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The Scientist

» DNA, ecology and evolution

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image: Capsule Reviews

Capsule Reviews

By Bob Grant | March 1, 2015

Evolving Ourselves, The Man Who Touched His Own Heart, Bats, and The Invaders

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Drunk Monkeys

By Jef Akst | March 1, 2015

UC Berkeley biologist Robert Dudley explains his "drunken monkey" hypothesis for how humans developed a taste for alcohol.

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Falling Out of the Family Tree

By Jef Akst | March 1, 2015

A mutation in an ethanol-metabolizing enzyme arose around the time that arboreal primates shifted to a more terrestrial lifestyle, perhaps as an adaptation to eating fermented fruit.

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Reading Between the Pages

By Molly Sharlach | March 1, 2015

Researchers at Trinity College Dublin and the University of York excavate the genetic secrets contained in the DNA of old parchments.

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Slip Me Some Skin

By Molly Sharlach | March 1, 2015

Scientists tracing the history of livestock breeding probe parchment documents for genetic information.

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Wrangling Retrotransposons

By Michael Van Meter, Andrei Seluanov, and Vera Gorbunova | March 1, 2015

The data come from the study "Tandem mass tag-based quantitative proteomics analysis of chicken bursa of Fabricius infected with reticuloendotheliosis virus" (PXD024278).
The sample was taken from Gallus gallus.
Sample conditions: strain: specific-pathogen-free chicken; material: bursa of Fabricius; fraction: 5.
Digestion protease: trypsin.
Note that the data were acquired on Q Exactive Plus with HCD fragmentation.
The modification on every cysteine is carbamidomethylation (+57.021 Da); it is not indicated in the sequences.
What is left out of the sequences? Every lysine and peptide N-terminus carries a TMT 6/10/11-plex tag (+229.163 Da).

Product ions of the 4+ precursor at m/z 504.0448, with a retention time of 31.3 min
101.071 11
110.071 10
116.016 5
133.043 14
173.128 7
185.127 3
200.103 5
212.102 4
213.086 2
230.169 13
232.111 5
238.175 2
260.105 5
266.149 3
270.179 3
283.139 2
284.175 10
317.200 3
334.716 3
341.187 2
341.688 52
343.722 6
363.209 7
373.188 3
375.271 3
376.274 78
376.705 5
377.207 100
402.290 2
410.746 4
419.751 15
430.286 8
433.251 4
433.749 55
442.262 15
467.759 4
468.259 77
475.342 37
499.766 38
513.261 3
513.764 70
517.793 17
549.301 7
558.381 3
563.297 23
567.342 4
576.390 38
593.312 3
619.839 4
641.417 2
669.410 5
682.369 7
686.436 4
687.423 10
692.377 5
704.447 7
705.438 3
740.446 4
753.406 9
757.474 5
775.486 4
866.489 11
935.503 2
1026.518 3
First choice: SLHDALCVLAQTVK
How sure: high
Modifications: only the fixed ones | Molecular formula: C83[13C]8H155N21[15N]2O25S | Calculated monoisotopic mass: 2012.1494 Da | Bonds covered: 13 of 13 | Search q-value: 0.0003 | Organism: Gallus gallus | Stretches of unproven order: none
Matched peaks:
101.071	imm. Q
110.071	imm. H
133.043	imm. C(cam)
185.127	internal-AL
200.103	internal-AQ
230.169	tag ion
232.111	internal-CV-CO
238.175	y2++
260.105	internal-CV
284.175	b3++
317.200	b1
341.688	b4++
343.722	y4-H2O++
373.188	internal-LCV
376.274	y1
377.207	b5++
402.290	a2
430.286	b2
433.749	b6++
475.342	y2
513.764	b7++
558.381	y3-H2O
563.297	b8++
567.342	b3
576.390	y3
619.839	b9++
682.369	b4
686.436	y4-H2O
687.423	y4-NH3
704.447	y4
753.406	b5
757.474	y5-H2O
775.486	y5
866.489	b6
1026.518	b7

These mobile genetic elements can wreak havoc on the genome. Researchers are now trying to understand how such activity contributes to the aging process.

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Evolutionary Rewiring

By Ruth Williams | February 26, 2015

Strong selective pressure can lead to rapid and reproducible evolution in bacteria.

7 Comments

image: Marine Life Trending Larger

Marine Life Trending Larger

By Bob Grant | February 23, 2015

Ocean animals have been getting bigger over the millennia, according to an analysis of thousands of genera that have plied Earth’s seas since the Cambrian Period.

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image: Two New Jurassic Mammals Found

Two New Jurassic Mammals Found

By Bob Grant | February 13, 2015

Researchers working in China have unearthed the fossil remains of two diminutive mammals that speak volumes about faunal diversity during the Jurassic Period.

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Finch Findings

By Jenny Rood | February 12, 2015

Full genomes of Darwin’s Galápagos finches reveal a critical gene for beak shape and three overlooked species.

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